July 2, 2020

Governors urge Pence to promote mask-wearing | TheHill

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Two governors urged Vice President Pence last week to adopt stronger messaging to encourage Americans to wear masks to slow the spread of the coronavirus.

Utah Gov. Gary Herbert (R) and at least one other governor asked Pence on Friday to promote mask-wearing as several states see new outbreaks of the virus, according to two sources on a call between the vice president and governors. One source said New Mexico Gov. Michelle Lujan GrishamMichelle Lynn Lujan GrishamWarren top choice for VP for some Black progressives Poll finds Warren most popular Biden VP choice among college students Biden still has a Hispanic voter problem, but does it matter? MORE (D) also brought up messaging on masks.

The sources said the governors were not seeking a national mandate on mask-wearing, but for Pence and President TrumpDonald John TrumpIntelligence suggests Russian bounties led to deaths of several US troops in Afghanistan: report Obama called Philonise Floyd before brother’s memorial service: NYT President Trump tries to cover his tracks by attacking the rule of law MORE to more directly promote the practice.

In response, Pence echoed recent comments in which he encouraged face coverings when social distancing was not possible and deferred to state and local guidance, according to an administration official.

Public health officials have pointed to the use of facial coverings as one of the most basic and effective ways to cut down on transmission of the coronavirus. But masks have been subject to a partisan divide amid the pandemic, as Trump and some Republicans have been reluctant to explicitly direct citizens to wear them.

Senate Majority Leader Mitch McConnellAddison (Mitch) Mitchell McConnellProgressives zero in on another House chairman in primary GOP committee chair: ‘It would help’ if Trump would wear a mask occasionally Pelosi: Nationwide mask mandate ‘definitely long overdue’ MORE (R-Ky.) on Monday said there must not be a “stigma” around wearing a mask.

Governors in Arizona, Florida and Texas, among other states, have resisted calls to require masks statewide, though local officials have done so as new outbreaks of the virus emerge. The city of Jacksonville, Fla., which will host the Republican National Convention in August, issued guidance on Monday that made masks mandatory when in public or indoors.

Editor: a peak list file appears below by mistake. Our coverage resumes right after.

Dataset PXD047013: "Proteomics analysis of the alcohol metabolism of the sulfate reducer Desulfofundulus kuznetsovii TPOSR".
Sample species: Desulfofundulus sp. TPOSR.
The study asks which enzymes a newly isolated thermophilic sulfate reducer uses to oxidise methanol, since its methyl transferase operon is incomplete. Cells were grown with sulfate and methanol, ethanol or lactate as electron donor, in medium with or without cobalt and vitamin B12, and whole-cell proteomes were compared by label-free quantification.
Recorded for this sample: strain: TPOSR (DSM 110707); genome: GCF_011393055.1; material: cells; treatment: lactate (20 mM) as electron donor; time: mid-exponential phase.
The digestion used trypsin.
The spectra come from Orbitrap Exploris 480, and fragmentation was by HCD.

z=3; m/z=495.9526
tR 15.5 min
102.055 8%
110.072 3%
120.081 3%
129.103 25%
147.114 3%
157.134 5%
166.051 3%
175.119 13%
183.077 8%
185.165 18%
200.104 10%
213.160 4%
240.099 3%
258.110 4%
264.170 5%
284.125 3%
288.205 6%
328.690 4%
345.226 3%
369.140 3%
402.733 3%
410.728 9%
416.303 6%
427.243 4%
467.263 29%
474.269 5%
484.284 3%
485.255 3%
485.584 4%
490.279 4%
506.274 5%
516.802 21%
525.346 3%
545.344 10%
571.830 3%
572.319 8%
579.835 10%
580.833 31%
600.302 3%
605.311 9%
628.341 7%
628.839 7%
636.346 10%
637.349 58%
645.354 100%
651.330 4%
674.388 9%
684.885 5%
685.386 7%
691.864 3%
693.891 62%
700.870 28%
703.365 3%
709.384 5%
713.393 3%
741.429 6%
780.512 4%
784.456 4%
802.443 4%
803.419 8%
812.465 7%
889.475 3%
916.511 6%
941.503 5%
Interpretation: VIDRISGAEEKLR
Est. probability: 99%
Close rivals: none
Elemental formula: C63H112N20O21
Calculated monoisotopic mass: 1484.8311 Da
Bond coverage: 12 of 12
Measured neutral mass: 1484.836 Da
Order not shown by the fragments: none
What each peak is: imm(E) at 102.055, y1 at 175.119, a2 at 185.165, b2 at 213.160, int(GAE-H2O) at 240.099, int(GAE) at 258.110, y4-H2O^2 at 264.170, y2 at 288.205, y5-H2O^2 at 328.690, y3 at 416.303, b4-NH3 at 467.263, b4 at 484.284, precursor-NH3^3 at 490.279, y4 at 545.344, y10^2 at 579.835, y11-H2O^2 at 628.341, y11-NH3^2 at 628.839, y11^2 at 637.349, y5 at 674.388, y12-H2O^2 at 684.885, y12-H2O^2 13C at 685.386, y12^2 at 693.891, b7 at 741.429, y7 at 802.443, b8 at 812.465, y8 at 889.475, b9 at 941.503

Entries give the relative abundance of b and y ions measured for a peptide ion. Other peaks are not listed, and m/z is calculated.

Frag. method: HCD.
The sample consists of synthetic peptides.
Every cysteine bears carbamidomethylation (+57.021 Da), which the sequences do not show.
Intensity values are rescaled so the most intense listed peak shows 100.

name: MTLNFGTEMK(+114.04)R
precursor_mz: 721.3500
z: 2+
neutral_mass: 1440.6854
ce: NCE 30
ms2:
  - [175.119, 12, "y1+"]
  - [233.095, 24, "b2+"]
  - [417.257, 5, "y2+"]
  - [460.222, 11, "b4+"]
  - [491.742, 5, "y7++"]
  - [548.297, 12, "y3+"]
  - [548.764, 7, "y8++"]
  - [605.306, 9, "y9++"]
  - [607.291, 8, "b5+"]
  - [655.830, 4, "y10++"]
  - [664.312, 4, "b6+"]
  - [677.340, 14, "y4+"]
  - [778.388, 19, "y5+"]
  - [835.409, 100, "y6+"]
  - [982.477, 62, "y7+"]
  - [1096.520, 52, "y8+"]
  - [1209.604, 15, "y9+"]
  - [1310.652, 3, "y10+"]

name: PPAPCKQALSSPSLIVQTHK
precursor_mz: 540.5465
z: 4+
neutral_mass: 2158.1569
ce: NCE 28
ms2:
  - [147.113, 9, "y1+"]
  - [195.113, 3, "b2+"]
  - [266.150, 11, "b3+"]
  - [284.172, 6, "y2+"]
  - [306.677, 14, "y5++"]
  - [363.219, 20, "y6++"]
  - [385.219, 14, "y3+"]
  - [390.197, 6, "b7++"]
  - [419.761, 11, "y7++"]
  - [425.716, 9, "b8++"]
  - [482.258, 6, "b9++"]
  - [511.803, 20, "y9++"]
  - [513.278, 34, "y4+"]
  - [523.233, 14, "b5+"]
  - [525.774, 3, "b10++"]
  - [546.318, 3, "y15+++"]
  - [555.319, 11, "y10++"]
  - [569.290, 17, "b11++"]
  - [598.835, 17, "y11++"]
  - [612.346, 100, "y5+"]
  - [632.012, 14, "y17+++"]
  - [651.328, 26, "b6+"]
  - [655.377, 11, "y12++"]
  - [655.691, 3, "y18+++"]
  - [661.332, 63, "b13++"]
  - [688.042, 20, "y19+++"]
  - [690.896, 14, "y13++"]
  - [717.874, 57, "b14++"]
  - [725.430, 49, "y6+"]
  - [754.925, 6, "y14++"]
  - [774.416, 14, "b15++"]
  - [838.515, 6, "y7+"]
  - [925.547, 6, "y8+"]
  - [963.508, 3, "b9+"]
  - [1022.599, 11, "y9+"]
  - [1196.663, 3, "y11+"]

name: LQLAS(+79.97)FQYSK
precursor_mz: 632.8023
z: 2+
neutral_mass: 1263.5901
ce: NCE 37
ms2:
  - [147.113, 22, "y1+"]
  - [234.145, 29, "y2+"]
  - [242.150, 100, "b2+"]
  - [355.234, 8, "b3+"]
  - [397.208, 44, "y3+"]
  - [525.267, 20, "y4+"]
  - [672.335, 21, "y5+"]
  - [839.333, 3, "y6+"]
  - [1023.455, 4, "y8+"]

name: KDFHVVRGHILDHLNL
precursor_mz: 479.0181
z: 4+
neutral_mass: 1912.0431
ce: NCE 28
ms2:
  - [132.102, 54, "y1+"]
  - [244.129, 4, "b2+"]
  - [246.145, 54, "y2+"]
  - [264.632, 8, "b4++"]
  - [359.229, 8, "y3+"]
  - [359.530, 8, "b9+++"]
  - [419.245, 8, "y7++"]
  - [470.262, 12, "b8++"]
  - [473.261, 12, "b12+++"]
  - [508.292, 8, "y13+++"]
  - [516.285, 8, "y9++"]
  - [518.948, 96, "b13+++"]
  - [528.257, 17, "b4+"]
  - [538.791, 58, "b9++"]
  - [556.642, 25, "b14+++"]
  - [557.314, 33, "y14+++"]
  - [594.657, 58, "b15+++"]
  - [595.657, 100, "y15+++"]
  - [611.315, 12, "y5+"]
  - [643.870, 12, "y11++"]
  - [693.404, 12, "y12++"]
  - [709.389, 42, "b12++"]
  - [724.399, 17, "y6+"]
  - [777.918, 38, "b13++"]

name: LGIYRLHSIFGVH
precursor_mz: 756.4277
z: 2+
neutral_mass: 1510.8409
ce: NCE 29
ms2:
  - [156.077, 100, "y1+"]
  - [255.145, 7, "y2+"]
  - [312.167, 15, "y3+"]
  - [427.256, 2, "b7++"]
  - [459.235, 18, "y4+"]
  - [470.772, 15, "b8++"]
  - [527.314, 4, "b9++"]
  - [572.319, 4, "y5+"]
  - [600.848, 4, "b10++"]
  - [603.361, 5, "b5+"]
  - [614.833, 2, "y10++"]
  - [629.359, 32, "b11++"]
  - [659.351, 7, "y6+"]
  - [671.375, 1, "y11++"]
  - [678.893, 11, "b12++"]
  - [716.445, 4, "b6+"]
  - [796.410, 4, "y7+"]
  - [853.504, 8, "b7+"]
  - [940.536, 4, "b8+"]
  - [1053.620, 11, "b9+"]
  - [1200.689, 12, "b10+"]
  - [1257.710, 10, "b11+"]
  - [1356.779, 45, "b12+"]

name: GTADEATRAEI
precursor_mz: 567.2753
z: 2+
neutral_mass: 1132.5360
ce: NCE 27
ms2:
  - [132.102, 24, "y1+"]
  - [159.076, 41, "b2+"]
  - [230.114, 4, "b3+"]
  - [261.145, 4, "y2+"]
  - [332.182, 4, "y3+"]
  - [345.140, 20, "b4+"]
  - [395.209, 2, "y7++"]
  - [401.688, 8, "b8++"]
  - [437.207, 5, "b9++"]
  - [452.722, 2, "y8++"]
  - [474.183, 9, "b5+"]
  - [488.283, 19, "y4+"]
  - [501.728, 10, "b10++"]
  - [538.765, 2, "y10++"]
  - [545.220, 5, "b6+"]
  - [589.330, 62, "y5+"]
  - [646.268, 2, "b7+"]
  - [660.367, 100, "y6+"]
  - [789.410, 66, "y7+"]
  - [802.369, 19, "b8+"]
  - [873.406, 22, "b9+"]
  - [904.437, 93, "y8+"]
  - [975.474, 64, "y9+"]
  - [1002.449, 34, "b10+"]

The president has yet to wear a mask publicly, though he did wear one behind the scenes during a tour of a Ford factory in late May. White House officials have gone as far as to ease requirements that staff in the West Wing wear masks, citing Centers for Disease Control and Prevention guidance that face coverings are recommended but not required.

“It’s his choice to wear a mask. It’s the personal choice of any individual as to wear a mask or not,” press secretary Kayleigh McEnany said Monday when asked if Trump would comply with the Jacksonville measure. “He encourages people to make whatever decision is best for their safety. But he did say to me he has no problem with masks and to do whatever your local jurisdiction requests of you.”

The vice president has more commonly worn a mask when traveling, particularly after he faced criticism for not wearing one during a trip to the Mayo Clinic in April.

Pence was asked at a coronavirus task force briefing on Friday about his message to Americans on masks and did not directly encourage them to wear one, instead saying “the first principle is people ought to listen to their state and local authorities.”

The vice president was more direct during a trip to Texas over the weekend, saying at a briefing alongside Gov. Greg Abbott (R) that residents should “wear a mask wherever it’s indicated or wherever you’re not able to practice the kind of social distancing that would prevent the spread of the coronavirus.”

“When the governor and I talked this week, we talked about the importance, in this moment, of calling on people across Texas: Wear a mask,” Pence said Sunday.

Pence will travel this week to Arizona and Florida to meet with their respective governors as both states see significant surges in coronavirus cases.

This post originally appeared on and written by:
Brett Samuels
The Hill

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